Government officials express concern about household debt even though households have positive net worth that has trended up over time. Yet, government measures of net worth are negative and have not changed substantially. Specifically, the collective net worth of Canadian governments was negative $129 billion in 1990, compared to negative $97 billion last year. While governments may acquire some financial assets and there is investment in assets like human capital and physical infrastructure, the bulk of debt acquired through deficit financing often supports spending on the compensation (wages and benefits) of government employees and transfers to individuals.

In the end, debt is a tool and the concern should be not with debt per se but debt that is not manageable given the economic circumstances facing households. The greatest risks to the management of household debt are economic shocks that lead to job losses that make debt servicing problematic, or increases in the interest rate that raise debt servicing costs.

To date, although small increases have been forecast, interest rates have remained low and the Canadian economy is performing adequately, with relatively low unemployment rates. Moreover, while interest rates and unemployment are of concern, they should be weighed against the fact that, despite the record high levels of household-sector debt, there are also record high levels of net worth. As for public-sector debt, large deficits and increasing debt particularly at the federal level are expected to continue.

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A Longer-term Perspective on Canada's Household Debt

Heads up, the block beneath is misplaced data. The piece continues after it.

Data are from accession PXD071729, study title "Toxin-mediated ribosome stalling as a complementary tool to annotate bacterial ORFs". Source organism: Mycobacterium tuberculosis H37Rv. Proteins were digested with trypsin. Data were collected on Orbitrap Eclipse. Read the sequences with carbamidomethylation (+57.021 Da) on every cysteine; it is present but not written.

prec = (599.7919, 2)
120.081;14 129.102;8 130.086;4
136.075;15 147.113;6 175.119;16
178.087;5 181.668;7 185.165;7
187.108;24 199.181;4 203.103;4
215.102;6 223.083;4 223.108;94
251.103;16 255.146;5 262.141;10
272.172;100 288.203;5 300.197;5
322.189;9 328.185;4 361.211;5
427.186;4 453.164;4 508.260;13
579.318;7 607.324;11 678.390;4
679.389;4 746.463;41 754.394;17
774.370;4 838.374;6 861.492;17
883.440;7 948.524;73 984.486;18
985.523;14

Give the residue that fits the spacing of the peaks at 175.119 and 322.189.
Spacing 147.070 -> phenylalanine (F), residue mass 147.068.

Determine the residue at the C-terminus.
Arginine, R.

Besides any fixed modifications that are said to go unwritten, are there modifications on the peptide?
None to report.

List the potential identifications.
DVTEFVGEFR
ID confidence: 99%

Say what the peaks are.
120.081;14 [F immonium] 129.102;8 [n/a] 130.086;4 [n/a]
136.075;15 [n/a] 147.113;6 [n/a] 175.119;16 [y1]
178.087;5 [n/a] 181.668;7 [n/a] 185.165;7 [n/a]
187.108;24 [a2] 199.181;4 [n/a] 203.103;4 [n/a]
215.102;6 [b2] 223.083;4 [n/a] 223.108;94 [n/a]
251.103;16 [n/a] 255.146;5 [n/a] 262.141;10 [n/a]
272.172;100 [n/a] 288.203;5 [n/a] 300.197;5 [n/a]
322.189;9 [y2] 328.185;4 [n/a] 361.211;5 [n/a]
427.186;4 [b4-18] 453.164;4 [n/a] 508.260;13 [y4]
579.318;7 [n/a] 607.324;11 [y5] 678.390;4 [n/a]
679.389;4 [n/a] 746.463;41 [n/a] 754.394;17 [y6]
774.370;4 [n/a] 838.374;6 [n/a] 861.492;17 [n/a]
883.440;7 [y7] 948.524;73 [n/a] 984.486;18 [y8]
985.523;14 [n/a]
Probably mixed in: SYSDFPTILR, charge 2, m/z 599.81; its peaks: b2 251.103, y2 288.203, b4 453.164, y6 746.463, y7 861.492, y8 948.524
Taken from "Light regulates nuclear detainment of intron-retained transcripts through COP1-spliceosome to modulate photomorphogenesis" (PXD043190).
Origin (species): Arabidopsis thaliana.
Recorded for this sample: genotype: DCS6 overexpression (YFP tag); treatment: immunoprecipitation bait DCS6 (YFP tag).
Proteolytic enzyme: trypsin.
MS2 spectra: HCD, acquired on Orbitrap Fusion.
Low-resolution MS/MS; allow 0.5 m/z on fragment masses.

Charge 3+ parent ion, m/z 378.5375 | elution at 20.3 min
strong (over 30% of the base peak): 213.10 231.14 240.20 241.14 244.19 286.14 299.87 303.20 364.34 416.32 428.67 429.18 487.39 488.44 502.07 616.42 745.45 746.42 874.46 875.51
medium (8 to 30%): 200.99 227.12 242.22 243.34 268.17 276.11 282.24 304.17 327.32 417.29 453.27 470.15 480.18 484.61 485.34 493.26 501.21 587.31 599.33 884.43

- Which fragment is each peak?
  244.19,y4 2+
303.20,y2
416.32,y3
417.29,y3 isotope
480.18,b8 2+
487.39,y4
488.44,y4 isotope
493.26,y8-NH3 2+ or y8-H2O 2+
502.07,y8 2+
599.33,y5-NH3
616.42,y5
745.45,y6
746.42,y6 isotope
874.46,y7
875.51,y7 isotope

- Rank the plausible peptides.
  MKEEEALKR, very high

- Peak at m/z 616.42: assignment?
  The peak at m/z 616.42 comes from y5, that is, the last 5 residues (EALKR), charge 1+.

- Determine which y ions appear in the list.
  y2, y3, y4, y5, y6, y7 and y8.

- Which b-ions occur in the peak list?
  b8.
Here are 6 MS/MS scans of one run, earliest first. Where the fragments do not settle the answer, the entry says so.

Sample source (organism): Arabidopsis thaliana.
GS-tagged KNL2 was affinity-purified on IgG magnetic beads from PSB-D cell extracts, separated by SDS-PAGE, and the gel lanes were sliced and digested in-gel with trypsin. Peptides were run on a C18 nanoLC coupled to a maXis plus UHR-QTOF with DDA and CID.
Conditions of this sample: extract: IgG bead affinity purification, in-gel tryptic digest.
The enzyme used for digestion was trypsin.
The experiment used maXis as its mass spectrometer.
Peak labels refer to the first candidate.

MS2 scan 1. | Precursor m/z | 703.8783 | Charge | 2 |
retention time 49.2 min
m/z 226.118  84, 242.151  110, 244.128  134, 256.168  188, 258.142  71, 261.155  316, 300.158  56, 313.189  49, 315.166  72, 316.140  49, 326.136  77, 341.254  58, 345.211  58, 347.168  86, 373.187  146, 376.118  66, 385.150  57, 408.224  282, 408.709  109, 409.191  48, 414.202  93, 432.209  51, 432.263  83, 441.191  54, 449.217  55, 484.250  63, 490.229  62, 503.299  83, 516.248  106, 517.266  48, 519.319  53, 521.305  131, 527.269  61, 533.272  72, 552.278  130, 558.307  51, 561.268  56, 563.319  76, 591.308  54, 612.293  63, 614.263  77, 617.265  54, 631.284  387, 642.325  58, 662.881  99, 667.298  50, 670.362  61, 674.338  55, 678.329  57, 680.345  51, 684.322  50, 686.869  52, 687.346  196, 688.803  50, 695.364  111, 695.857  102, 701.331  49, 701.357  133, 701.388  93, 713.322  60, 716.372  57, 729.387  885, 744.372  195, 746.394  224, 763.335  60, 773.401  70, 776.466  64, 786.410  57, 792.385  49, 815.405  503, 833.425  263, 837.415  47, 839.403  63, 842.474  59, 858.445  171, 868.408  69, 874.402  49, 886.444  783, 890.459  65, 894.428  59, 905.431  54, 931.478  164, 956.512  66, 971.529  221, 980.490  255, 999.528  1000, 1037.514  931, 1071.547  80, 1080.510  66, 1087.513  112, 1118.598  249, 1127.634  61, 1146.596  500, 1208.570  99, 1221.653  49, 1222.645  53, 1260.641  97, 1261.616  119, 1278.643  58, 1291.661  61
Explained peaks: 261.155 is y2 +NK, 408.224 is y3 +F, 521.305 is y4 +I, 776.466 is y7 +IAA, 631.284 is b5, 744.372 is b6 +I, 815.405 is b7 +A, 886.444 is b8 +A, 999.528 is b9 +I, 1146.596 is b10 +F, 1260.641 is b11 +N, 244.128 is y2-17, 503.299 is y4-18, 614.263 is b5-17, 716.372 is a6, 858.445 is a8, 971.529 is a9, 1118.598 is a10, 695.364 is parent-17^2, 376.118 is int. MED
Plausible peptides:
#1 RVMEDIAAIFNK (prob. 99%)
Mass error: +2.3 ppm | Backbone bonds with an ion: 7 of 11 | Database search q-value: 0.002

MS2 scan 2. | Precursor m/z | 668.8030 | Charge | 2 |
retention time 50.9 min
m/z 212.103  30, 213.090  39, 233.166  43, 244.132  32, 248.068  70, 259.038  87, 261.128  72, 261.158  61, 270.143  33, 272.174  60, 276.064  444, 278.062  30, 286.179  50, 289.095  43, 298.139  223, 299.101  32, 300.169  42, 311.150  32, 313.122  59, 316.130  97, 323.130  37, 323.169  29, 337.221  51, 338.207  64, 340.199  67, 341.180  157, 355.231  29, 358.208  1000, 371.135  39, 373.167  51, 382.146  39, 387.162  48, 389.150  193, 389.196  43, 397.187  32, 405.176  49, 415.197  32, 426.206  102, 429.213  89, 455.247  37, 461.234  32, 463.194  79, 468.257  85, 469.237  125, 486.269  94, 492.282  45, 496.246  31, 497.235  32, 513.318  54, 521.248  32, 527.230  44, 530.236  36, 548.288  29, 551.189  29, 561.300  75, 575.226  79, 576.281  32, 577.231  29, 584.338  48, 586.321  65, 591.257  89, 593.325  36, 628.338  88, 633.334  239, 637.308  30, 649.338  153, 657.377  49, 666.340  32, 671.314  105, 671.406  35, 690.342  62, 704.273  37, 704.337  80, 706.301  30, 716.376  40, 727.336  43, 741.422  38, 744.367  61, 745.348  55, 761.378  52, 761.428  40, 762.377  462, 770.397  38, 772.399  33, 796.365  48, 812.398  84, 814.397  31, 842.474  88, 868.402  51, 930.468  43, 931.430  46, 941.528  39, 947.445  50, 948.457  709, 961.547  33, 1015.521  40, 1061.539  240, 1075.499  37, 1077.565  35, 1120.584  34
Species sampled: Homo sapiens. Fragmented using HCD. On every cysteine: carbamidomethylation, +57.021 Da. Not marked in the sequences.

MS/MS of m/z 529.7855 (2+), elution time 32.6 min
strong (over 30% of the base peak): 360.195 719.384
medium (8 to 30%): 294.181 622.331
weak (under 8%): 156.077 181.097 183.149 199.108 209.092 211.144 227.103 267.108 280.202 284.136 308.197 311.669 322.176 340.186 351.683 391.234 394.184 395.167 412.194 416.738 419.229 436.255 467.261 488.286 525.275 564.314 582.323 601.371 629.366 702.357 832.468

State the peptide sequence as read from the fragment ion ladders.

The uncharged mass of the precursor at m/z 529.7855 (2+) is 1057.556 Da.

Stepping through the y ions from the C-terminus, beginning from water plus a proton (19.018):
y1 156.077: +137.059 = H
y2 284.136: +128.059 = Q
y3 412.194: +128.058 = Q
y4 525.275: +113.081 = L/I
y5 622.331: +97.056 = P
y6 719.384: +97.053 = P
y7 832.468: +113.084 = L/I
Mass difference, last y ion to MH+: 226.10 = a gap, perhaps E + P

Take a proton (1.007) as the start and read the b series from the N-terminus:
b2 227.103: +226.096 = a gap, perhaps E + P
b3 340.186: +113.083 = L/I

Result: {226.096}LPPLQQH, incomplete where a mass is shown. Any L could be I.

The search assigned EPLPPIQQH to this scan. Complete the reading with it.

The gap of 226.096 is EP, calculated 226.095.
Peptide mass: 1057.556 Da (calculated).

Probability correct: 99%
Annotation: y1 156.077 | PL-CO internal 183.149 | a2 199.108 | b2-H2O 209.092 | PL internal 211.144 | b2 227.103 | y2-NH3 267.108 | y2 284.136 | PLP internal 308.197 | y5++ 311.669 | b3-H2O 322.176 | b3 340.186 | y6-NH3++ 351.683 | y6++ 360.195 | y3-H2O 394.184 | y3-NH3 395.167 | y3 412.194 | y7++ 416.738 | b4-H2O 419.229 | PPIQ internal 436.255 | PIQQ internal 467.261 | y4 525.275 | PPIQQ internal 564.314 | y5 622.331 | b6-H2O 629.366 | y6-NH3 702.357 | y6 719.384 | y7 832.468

There is much concern about the increase in Canada of household debt to record levels. However, consumer credit is such a new device that debt has hit a record level in almost every year since 1961, so it is difficult to judge what is the optimal level.

By several metrics, household debt in Canada is not excessive. The burden of servicing debt is at a record low. Debt is often used to create wealth, and household assets and net worth have increased much faster than debt. Despite lower interest rates, the rate of growth of debt has slowed by one-third since the recession.

By international standards, the ratio of Canadian household debt to income is similar to that in the US but below that in many European countries. The problem with US debt leading up to its financial crisis was not that its ratio to income was high by international standards, but that its distribution was flawed, with too much issued by poorly capitalized financial institutions to high-risk borrowers. Lending standards have been tightened in Canada to prevent record low interest rates from tempting people and firms to take on excessive risk.